By Tanya Basu
September 1, 2015

The smoking rate for American adults has continued to fall, according to a new report.

The national smoking rate stands at 17% this year, a drop from the 18% reported in 2013, the Centers for Disease Control and Prevention found. Smoking rates were actually even lower earlier this year, when they were hovering around 15%, but some say the lower number is attributable to New Year’s resolutions.

Other demographic trends were released in the report. Multiracial people had the highest smoking rates, at 26.8%, with those of Native American ancestry close behind at 26.1%; experts believe that ceremonial use of tobacco affects Native American smoking rates. Men were more likely to smoke than women, as were those who identified as LGBT. More than 29% of smokers were below the poverty line.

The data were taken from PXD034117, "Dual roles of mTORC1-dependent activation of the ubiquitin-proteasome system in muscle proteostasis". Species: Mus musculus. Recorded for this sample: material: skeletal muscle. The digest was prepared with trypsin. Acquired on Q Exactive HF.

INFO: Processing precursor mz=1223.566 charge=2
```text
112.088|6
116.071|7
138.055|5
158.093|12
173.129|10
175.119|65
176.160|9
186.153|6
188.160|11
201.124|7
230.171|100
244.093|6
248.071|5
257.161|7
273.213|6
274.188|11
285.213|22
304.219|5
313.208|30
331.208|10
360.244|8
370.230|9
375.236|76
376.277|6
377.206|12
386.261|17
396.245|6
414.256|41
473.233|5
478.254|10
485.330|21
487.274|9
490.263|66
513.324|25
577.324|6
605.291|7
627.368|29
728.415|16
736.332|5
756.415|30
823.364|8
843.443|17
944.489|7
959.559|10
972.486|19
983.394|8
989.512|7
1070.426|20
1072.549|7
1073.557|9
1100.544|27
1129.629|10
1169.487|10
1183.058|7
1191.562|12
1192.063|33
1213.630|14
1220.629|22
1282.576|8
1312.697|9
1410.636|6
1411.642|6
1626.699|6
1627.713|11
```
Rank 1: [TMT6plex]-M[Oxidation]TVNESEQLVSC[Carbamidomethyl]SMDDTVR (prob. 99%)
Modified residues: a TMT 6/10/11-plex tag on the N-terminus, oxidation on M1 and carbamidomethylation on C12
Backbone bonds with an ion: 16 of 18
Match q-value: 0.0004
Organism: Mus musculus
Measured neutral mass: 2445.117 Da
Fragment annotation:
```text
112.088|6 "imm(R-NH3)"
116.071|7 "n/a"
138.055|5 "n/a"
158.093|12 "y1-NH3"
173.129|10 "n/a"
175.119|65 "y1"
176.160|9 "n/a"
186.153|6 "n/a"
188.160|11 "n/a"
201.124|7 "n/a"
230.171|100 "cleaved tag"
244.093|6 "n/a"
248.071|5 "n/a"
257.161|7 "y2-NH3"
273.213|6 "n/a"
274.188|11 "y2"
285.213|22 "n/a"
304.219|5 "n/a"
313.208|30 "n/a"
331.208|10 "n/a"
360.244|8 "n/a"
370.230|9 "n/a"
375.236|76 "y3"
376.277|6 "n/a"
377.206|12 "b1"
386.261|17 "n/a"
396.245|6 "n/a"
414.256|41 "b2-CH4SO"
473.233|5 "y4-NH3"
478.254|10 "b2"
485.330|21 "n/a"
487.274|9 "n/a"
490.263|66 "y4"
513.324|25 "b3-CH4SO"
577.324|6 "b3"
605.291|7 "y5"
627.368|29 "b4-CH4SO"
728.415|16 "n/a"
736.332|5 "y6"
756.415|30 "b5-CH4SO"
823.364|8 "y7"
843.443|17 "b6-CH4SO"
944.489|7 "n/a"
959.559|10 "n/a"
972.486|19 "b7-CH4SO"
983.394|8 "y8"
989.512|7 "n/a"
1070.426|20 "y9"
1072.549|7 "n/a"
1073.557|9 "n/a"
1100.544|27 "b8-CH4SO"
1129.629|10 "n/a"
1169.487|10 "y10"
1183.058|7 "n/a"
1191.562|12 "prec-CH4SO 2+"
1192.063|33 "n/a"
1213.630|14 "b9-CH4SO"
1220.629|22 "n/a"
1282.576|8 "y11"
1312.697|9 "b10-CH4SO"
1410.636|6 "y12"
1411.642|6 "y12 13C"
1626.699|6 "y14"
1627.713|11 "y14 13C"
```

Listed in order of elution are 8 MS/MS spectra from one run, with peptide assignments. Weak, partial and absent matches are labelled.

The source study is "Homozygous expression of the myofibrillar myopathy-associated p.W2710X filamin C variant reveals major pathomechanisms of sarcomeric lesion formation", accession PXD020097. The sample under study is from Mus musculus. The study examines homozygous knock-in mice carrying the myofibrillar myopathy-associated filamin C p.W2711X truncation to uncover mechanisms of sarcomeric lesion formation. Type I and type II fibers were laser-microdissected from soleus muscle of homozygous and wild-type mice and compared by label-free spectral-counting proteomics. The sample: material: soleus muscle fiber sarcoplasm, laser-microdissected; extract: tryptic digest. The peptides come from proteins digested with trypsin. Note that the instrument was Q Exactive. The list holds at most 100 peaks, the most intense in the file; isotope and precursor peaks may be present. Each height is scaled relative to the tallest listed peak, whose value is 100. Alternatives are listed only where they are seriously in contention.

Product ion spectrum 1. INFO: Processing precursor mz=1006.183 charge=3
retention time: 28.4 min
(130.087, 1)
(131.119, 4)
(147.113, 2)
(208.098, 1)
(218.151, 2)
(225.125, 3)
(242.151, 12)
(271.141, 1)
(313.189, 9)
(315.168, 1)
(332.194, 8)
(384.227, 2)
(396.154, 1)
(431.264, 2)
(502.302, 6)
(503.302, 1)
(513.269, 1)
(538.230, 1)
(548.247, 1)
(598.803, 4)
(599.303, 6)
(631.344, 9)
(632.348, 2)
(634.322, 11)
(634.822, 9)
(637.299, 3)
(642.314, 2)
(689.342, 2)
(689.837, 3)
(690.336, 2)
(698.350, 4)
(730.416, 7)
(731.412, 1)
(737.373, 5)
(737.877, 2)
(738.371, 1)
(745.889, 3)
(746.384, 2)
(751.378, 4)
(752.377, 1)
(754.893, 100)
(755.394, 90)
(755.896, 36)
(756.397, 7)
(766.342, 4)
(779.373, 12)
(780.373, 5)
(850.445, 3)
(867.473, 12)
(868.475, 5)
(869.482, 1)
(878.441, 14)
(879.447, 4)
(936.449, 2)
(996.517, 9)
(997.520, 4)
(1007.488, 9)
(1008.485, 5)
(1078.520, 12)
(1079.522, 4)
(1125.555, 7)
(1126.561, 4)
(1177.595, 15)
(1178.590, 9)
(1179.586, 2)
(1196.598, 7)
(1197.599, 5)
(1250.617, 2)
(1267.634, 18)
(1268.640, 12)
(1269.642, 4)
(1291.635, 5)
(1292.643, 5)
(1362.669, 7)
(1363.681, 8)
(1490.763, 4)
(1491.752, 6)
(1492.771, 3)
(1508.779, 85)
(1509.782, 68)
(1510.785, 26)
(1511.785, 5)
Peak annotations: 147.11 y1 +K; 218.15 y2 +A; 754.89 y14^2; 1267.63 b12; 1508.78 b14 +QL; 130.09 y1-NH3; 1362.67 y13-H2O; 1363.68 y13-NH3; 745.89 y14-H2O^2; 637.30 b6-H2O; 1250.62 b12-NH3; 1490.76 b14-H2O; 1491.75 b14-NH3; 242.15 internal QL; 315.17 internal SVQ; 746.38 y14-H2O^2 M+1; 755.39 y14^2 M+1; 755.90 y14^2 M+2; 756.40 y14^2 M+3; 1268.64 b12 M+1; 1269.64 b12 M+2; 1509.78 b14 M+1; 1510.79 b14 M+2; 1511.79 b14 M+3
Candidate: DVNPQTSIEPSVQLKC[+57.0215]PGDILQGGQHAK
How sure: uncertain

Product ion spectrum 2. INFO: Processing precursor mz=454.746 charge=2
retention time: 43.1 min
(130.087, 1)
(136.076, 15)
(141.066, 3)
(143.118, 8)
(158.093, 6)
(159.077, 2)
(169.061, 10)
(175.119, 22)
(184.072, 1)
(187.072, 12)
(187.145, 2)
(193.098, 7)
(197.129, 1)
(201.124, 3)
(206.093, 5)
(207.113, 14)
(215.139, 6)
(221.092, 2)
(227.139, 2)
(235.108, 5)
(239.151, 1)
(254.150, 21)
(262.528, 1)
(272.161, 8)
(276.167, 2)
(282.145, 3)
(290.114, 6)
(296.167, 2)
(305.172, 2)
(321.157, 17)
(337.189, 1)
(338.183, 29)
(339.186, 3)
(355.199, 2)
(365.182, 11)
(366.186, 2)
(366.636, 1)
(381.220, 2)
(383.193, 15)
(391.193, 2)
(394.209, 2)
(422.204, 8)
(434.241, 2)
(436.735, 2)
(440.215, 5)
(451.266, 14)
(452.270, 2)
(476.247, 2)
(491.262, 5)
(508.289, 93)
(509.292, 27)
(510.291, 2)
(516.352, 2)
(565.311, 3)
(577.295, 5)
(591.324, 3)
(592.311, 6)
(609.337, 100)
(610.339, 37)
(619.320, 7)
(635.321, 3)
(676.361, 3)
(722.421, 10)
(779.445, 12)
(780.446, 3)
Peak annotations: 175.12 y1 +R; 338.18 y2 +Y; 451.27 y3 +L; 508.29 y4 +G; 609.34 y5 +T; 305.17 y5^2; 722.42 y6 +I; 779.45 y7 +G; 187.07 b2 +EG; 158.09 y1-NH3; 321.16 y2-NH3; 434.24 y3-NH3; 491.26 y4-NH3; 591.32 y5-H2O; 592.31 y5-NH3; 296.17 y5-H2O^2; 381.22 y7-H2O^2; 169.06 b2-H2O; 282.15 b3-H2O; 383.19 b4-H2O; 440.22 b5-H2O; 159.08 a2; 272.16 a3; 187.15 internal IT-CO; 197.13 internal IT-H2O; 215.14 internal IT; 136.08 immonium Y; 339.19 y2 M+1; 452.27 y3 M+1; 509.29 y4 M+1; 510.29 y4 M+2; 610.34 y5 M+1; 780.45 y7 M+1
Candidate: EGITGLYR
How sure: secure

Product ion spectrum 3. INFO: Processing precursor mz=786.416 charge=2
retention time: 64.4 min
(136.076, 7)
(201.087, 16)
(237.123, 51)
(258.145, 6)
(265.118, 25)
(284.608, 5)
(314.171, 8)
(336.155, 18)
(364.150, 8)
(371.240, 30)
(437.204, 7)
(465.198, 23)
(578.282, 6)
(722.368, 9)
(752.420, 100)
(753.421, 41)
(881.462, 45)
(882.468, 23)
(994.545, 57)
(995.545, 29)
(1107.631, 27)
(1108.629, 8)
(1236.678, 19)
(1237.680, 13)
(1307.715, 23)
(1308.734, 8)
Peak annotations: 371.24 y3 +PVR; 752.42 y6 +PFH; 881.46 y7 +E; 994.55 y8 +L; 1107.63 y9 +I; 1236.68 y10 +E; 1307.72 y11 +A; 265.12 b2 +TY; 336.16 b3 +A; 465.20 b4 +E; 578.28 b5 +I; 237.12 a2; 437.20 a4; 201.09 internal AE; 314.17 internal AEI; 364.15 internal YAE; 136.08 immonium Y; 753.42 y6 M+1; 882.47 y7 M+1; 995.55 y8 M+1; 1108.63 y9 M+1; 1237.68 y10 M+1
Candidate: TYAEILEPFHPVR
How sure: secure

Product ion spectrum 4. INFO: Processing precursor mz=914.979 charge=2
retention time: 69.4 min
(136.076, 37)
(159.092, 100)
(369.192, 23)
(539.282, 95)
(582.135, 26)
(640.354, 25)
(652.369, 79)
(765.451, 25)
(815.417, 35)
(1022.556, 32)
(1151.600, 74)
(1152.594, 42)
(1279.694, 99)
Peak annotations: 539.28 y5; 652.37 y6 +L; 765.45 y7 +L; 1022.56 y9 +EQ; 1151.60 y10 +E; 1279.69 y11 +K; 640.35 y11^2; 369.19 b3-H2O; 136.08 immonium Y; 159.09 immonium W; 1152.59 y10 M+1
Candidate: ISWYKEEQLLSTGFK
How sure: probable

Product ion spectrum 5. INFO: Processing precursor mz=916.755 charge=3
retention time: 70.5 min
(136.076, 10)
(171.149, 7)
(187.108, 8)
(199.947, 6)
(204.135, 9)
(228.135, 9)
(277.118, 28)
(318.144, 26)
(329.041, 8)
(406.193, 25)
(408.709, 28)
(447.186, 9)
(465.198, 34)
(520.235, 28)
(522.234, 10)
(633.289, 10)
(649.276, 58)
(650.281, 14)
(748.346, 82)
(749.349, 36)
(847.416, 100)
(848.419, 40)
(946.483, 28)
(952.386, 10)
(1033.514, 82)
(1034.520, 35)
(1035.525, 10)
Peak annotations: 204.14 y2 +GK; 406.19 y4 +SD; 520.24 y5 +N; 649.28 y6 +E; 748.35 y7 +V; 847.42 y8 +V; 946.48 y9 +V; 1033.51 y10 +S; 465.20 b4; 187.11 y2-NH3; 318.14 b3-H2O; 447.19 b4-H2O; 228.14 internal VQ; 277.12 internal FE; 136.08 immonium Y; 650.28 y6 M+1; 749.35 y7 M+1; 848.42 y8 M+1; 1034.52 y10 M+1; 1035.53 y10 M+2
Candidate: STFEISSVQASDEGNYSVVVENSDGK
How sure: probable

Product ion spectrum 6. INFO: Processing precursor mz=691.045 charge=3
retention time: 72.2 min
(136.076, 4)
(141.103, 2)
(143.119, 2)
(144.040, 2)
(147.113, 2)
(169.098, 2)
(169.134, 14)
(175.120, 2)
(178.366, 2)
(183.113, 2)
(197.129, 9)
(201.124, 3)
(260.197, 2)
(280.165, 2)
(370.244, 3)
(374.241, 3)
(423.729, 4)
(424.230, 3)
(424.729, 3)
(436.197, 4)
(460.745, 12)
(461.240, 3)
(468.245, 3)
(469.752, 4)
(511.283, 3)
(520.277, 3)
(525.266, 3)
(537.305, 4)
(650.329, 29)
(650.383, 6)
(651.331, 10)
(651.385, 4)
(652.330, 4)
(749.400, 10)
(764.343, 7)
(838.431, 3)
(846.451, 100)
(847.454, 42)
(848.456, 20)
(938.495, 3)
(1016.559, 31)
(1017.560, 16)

The CDC notes that smoking is “the single largest preventable cause of death and disease” in the U.S., with 480,000 deaths per year being traced to cigarettes.

Write to Tanya Basu at tanya.basu@time.com.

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